Department of Physics Colloquium

Guest speaker: Peter Grütter (FRSC) Department of Physics, McGill University
Thursday, 2 November 2017 - 3:00 pm to 4:00 pm
Off-campus address: 
25 Templeton St, room 233
Registration required: 
Cost to attend: 
Free of charge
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Title: Ultrafast time resolution in AFM measurements of charge transport in sustainable energy materials

Abstract:  One of the Grand Challenges for humanity in the 21st Century is sustainable energy generation and storage. This translates to major opportunities for AFM to help addressed relevant materials issues if ultrafast time resolution in the localized measurement of electronic properties can be achieved. In this presentation, I will give an overview of our recent successes at characterizing surface potentials using AFM-based techniques on time scales down to atto seconds.We have combined a UHV AFM system with a fs laser excitation system tunable in the optical spectrum. By developing a new pump-probe method we can measure ultrafast decay times using AFM/EFM as a spatial detector. We have applied this technique to 2D and organic systems as well as GaAs and LiNbO3 to measure ultrafast charge carrier decay times as well as mobility. We will also discuss the fundamental time limits achievable using the AFM probe as a detector in pump-probe experiments, in fact we have recently achieved a time resolution of 25 atto seconds!A major challenge in the widespread deployment of sustainable energy sources such as solar and wind is maintaining grid stability. Distributed energy storage in electrical vehicle batteries connected to the grid is an option. We have used a newly developed AFM/EFM technique to spatially determine variations in Li transport mechanism in LiFePO4, a model cathode material. We applied voltage pulses to the sample and observed the resultant fast time decay of the electrostatic forces due to the mobility of Li ions using a time averaging technique. By combining our ultrafast AFM techniques with SEM, TOF-SIMS and EBSD as well as comparison to DFT calculations we show that ionic transport in these materials must be regarded as a collective effect due to the significant contributions by ion-ion and ion-polaron interactions to the measured activation energies.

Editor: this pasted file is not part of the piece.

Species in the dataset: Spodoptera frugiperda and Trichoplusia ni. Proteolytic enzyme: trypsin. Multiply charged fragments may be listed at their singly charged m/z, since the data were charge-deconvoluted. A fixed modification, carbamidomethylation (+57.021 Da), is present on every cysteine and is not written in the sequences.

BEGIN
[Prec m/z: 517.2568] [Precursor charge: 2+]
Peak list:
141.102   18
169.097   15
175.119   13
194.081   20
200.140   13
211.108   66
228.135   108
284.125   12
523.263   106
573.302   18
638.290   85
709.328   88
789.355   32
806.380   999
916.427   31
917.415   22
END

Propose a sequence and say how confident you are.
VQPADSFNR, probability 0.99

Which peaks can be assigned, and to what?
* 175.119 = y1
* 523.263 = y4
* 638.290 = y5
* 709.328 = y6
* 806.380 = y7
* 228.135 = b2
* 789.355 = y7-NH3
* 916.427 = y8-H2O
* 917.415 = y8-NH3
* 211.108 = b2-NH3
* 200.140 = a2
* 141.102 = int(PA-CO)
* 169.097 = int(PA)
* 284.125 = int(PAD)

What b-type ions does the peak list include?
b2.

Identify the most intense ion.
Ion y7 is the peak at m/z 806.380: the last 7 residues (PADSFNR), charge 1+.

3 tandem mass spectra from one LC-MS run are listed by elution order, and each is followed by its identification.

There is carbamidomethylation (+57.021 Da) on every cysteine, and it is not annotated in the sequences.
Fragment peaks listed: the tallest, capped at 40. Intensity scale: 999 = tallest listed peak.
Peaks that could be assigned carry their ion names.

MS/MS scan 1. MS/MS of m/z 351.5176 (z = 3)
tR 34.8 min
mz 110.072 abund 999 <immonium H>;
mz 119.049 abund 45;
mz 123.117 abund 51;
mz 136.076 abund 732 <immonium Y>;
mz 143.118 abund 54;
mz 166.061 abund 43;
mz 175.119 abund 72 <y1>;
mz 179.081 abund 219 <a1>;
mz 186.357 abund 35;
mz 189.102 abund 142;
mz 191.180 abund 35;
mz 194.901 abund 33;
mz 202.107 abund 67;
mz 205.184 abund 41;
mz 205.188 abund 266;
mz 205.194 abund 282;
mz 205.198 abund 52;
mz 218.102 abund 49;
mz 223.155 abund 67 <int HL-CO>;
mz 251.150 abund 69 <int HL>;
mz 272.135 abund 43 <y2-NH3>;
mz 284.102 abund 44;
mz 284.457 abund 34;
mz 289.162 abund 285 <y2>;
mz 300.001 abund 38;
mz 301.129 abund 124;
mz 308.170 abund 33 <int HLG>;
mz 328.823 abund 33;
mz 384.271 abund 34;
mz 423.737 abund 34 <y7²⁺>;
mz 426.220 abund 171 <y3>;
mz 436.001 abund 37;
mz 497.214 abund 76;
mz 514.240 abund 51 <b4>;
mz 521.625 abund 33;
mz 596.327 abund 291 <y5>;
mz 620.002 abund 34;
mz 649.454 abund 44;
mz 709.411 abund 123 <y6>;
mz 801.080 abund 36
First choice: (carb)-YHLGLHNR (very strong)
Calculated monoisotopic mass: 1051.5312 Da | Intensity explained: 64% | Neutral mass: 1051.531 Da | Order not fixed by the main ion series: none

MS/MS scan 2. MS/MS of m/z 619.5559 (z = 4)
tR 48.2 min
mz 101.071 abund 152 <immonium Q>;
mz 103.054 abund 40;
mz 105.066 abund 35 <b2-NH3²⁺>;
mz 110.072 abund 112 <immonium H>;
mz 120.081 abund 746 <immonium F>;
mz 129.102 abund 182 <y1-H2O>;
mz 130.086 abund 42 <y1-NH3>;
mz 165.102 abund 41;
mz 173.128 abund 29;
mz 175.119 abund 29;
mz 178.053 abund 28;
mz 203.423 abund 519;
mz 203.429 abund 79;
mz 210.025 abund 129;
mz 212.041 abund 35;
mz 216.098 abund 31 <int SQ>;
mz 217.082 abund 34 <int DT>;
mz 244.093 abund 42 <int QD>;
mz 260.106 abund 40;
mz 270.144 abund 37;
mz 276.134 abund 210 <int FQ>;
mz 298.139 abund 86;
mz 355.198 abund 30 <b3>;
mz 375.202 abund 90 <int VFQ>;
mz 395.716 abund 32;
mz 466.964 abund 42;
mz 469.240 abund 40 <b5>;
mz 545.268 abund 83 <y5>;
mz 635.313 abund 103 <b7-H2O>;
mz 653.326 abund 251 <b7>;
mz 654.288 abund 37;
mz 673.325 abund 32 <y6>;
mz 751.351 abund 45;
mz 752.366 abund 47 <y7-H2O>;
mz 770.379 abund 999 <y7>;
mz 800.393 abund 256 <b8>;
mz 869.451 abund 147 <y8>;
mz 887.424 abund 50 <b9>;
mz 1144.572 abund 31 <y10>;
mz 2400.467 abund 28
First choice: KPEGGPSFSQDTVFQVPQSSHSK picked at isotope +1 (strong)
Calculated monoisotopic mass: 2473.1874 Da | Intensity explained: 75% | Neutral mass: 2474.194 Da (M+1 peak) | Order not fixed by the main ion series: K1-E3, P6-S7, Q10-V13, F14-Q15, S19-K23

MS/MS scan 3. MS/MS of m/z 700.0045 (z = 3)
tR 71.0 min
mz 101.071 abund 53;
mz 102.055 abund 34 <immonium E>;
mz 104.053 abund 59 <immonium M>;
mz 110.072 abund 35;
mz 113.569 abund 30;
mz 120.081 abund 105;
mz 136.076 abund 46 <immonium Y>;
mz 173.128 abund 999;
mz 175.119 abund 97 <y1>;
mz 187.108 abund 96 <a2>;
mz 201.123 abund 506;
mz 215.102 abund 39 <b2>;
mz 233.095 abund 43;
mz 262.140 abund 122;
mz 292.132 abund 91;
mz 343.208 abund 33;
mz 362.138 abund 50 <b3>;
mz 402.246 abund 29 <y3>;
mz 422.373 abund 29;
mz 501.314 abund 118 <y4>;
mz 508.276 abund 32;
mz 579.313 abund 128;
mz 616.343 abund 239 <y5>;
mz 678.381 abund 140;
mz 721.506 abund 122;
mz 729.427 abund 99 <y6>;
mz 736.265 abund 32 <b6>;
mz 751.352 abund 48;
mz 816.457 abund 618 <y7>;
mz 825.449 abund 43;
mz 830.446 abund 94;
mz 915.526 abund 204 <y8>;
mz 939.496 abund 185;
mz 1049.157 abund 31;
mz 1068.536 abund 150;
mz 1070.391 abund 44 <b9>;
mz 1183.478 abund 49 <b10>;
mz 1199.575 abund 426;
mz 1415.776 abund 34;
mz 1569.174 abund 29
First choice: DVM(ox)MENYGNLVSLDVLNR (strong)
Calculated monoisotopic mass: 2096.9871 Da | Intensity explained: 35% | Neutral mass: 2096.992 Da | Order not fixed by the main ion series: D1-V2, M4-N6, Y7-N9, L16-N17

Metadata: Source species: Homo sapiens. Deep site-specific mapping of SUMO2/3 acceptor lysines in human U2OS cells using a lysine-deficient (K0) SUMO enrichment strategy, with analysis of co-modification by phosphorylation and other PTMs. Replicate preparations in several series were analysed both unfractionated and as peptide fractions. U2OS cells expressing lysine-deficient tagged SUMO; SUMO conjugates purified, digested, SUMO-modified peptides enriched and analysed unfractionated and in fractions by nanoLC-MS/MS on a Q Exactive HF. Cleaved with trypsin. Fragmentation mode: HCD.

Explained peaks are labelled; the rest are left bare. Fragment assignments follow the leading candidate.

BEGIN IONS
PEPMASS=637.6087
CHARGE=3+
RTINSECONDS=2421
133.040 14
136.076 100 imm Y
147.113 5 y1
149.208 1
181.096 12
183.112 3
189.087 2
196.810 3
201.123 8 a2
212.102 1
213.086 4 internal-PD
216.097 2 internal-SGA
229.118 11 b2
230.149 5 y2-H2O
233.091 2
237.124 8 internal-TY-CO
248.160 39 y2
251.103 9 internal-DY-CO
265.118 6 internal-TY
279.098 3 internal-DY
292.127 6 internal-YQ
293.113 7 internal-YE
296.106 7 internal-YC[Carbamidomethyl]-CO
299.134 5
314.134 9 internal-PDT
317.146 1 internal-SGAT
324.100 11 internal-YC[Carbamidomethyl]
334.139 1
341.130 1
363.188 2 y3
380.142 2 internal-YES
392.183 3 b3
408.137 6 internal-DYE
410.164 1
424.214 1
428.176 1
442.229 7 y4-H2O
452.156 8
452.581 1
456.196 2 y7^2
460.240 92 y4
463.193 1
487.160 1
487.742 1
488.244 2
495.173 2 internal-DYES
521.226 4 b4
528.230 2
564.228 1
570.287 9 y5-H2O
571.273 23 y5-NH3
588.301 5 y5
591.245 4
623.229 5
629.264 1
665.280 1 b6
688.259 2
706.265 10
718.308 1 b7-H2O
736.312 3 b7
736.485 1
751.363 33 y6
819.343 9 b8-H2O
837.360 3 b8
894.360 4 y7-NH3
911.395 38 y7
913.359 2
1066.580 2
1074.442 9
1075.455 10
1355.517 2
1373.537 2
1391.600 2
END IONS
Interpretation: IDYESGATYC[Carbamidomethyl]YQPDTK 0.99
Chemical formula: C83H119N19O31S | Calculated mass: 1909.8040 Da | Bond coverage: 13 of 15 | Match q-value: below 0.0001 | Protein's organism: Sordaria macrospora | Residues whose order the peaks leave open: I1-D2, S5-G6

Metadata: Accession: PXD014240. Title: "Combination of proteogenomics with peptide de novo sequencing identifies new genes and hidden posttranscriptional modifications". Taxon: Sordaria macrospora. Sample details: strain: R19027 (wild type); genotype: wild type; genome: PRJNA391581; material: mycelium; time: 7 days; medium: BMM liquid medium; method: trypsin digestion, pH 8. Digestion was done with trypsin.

Refreshments will be served at 2:30 p.m. (BEFORE the seminar) in room ARC 233